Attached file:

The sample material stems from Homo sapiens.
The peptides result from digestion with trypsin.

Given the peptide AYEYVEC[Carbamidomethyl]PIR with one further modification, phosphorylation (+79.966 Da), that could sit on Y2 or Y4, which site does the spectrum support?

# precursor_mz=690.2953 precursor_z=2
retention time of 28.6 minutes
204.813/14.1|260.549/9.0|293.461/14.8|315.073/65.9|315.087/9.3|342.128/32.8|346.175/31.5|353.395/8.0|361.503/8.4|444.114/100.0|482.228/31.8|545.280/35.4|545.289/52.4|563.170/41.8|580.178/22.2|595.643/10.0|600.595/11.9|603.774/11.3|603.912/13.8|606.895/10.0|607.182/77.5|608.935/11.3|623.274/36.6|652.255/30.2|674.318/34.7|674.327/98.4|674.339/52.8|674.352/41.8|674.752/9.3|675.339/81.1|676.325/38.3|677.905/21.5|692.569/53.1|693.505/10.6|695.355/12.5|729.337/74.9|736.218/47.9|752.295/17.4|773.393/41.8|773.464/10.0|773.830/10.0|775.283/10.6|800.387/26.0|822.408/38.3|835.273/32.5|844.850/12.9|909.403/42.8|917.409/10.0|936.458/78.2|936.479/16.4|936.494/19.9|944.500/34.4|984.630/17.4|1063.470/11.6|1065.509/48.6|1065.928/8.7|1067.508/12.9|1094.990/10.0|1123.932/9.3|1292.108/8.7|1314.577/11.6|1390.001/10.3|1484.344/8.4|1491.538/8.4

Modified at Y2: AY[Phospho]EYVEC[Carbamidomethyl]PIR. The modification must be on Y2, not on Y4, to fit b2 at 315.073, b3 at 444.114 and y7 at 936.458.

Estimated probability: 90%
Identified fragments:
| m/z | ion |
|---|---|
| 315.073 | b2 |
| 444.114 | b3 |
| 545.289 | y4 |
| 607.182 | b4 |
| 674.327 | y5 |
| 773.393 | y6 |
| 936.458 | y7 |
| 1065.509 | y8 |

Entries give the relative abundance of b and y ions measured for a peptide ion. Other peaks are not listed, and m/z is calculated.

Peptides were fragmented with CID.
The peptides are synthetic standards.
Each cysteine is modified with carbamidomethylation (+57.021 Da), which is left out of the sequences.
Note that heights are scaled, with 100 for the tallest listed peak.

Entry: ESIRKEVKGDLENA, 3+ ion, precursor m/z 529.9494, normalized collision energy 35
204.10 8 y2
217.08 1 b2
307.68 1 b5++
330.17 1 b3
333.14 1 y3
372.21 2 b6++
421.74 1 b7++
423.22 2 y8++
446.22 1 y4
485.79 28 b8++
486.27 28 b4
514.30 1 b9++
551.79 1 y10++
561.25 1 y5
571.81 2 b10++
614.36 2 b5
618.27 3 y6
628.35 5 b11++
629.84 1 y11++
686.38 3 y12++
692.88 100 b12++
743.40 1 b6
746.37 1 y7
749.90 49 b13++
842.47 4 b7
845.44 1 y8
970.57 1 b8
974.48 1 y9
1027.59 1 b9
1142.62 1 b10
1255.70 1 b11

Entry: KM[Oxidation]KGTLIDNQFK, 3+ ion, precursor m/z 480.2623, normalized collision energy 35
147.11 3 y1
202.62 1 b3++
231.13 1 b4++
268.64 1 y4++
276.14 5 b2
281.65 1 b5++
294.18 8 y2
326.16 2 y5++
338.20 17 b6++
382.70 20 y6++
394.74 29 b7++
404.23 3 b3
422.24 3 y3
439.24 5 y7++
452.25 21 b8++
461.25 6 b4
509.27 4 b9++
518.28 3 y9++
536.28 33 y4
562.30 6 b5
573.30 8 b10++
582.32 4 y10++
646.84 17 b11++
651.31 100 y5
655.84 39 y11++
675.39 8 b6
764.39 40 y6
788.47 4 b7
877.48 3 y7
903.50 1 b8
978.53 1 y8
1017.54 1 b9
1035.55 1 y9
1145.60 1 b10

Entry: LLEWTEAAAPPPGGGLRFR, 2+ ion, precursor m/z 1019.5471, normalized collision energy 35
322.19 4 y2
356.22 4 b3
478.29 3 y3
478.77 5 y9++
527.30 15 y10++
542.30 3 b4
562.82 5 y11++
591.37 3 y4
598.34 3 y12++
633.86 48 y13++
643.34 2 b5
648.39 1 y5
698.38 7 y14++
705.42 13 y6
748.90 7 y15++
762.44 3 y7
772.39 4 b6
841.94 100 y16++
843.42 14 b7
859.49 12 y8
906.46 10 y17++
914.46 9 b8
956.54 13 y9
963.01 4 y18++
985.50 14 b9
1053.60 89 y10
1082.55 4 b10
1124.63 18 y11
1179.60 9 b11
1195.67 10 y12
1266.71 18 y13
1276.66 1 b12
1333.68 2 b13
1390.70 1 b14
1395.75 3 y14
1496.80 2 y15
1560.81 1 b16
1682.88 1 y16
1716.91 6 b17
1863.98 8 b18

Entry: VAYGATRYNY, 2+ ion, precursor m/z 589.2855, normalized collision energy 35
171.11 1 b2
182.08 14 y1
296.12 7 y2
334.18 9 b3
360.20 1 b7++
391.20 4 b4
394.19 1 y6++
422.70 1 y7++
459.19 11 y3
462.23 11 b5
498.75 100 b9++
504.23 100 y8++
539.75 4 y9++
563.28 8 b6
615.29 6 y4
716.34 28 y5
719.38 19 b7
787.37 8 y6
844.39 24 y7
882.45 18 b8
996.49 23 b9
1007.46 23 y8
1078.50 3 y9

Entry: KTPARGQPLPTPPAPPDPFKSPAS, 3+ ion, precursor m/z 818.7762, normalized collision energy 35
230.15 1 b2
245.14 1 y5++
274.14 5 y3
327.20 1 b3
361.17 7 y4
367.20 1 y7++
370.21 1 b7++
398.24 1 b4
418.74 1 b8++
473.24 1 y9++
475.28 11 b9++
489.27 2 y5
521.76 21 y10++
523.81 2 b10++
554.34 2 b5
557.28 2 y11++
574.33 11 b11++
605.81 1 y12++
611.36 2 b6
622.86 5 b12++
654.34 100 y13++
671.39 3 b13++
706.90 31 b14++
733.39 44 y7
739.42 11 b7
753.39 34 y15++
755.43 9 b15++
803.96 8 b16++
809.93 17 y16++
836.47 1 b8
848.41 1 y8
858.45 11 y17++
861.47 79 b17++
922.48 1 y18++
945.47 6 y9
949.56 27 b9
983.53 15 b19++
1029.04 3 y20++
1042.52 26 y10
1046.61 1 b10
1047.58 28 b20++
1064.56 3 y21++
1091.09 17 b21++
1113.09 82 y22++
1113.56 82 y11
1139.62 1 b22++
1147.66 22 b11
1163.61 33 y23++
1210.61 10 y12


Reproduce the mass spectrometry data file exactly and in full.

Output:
The sample material stems from Homo sapiens.
The peptides result from digestion with trypsin.

Given the peptide AYEYVEC[Carbamidomethyl]PIR with one further modification, phosphorylation (+79.966 Da), that could sit on Y2 or Y4, which site does the spectrum support?

# precursor_mz=690.2953 precursor_z=2
retention time of 28.6 minutes
204.813/14.1|260.549/9.0|293.461/14.8|315.073/65.9|315.087/9.3|342.128/32.8|346.175/31.5|353.395/8.0|361.503/8.4|444.114/100.0|482.228/31.8|545.280/35.4|545.289/52.4|563.170/41.8|580.178/22.2|595.643/10.0|600.595/11.9|603.774/11.3|603.912/13.8|606.895/10.0|607.182/77.5|608.935/11.3|623.274/36.6|652.255/30.2|674.318/34.7|674.327/98.4|674.339/52.8|674.352/41.8|674.752/9.3|675.339/81.1|676.325/38.3|677.905/21.5|692.569/53.1|693.505/10.6|695.355/12.5|729.337/74.9|736.218/47.9|752.295/17.4|773.393/41.8|773.464/10.0|773.830/10.0|775.283/10.6|800.387/26.0|822.408/38.3|835.273/32.5|844.850/12.9|909.403/42.8|917.409/10.0|936.458/78.2|936.479/16.4|936.494/19.9|944.500/34.4|984.630/17.4|1063.470/11.6|1065.509/48.6|1065.928/8.7|1067.508/12.9|1094.990/10.0|1123.932/9.3|1292.108/8.7|1314.577/11.6|1390.001/10.3|1484.344/8.4|1491.538/8.4

Modified at Y2: AY[Phospho]EYVEC[Carbamidomethyl]PIR. The modification must be on Y2, not on Y4, to fit b2 at 315.073, b3 at 444.114 and y7 at 936.458.

Estimated probability: 90%
Identified fragments:
| m/z | ion |
|---|---|
| 315.073 | b2 |
| 444.114 | b3 |
| 545.289 | y4 |
| 607.182 | b4 |
| 674.327 | y5 |
| 773.393 | y6 |
| 936.458 | y7 |
| 1065.509 | y8 |

Entries give the relative abundance of b and y ions measured for a peptide ion. Other peaks are not listed, and m/z is calculated.

Peptides were fragmented with CID.
The peptides are synthetic standards.
Each cysteine is modified with carbamidomethylation (+57.021 Da), which is left out of the sequences.
Note that heights are scaled, with 100 for the tallest listed peak.

Entry: ESIRKEVKGDLENA, 3+ ion, precursor m/z 529.9494, normalized collision energy 35
204.10 8 y2
217.08 1 b2
307.68 1 b5++
330.17 1 b3
333.14 1 y3
372.21 2 b6++
421.74 1 b7++
423.22 2 y8++
446.22 1 y4
485.79 28 b8++
486.27 28 b4
514.30 1 b9++
551.79 1 y10++
561.25 1 y5
571.81 2 b10++
614.36 2 b5
618.27 3 y6
628.35 5 b11++
629.84 1 y11++
686.38 3 y12++
692.88 100 b12++
743.40 1 b6
746.37 1 y7
749.90 49 b13++
842.47 4 b7
845.44 1 y8
970.57 1 b8
974.48 1 y9
1027.59 1 b9
1142.62 1 b10
1255.70 1 b11

Entry: KM[Oxidation]KGTLIDNQFK, 3+ ion, precursor m/z 480.2623, normalized collision energy 35
147.11 3 y1
202.62 1 b3++
231.13 1 b4++
268.64 1 y4++
276.14 5 b2
281.65 1 b5++
294.18 8 y2
326.16 2 y5++
338.20 17 b6++
382.70 20 y6++
394.74 29 b7++
404.23 3 b3
422.24 3 y3
439.24 5 y7++
452.25 21 b8++
461.25 6 b4
509.27 4 b9++
518.28 3 y9++
536.28 33 y4
562.30 6 b5
573.30 8 b10++
582.32 4 y10++
646.84 17 b11++
651.31 100 y5
655.84 39 y11++
675.39 8 b6
764.39 40 y6
788.47 4 b7
877.48 3 y7
903.50 1 b8
978.53 1 y8
1017.54 1 b9
1035.55 1 y9
1145.60 1 b10

Entry: LLEWTEAAAPPPGGGLRFR, 2+ ion, precursor m/z 1019.5471, normalized collision energy 35
322.19 4 y2
356.22 4 b3
478.29 3 y3
478.77 5 y9++
527.30 15 y10++
542.30 3 b4
562.82 5 y11++
591.37 3 y4
598.34 3 y12++
633.86 48 y13++
643.34 2 b5
648.39 1 y5
698.38 7 y14++
705.42 13 y6
748.90 7 y15++
762.44 3 y7
772.39 4 b6
841.94 100 y16++
843.42 14 b7
859.49 12 y8
906.46 10 y17++
914.46 9 b8
956.54 13 y9
963.01 4 y18++
985.50 14 b9
1053.60 89 y10
1082.55 4 b10
1124.63 18 y11
1179.60 9 b11
1195.67 10 y12
1266.71 18 y13
1276.66 1 b12
1333.68 2 b13
1390.70 1 b14
1395.75 3 y14
1496.80 2 y15
1560.81 1 b16
1682.88 1 y16
1716.91 6 b17
1863.98 8 b18

Entry: VAYGATRYNY, 2+ ion, precursor m/z 589.2855, normalized collision energy 35
171.11 1 b2
182.08 14 y1
296.12 7 y2
334.18 9 b3
360.20 1 b7++
391.20 4 b4
394.19 1 y6++
422.70 1 y7++
459.19 11 y3
462.23 11 b5
498.75 100 b9++
504.23 100 y8++
539.75 4 y9++
563.28 8 b6
615.29 6 y4
716.34 28 y5
719.38 19 b7
787.37 8 y6
844.39 24 y7
882.45 18 b8
996.49 23 b9
1007.46 23 y8
1078.50 3 y9

Entry: KTPARGQPLPTPPAPPDPFKSPAS, 3+ ion, precursor m/z 818.7762, normalized collision energy 35
230.15 1 b2
245.14 1 y5++
274.14 5 y3
327.20 1 b3
361.17 7 y4
367.20 1 y7++
370.21 1 b7++
398.24 1 b4
418.74 1 b8++
473.24 1 y9++
475.28 11 b9++
489.27 2 y5
521.76 21 y10++
523.81 2 b10++
554.34 2 b5
557.28 2 y11++
574.33 11 b11++
605.81 1 y12++
611.36 2 b6
622.86 5 b12++
654.34 100 y13++
671.39 3 b13++
706.90 31 b14++
733.39 44 y7
739.42 11 b7
753.39 34 y15++
755.43 9 b15++
803.96 8 b16++
809.93 17 y16++
836.47 1 b8
848.41 1 y8
858.45 11 y17++
861.47 79 b17++
922.48 1 y18++
945.47 6 y9
949.56 27 b9
983.53 15 b19++
1029.04 3 y20++
1042.52 26 y10
1046.61 1 b10
1047.58 28 b20++
1064.56 3 y21++
1091.09 17 b21++
1113.09 82 y22++
1113.56 82 y11
1139.62 1 b22++
1147.66 22 b11
1163.61 33 y23++
1210.61 10 y12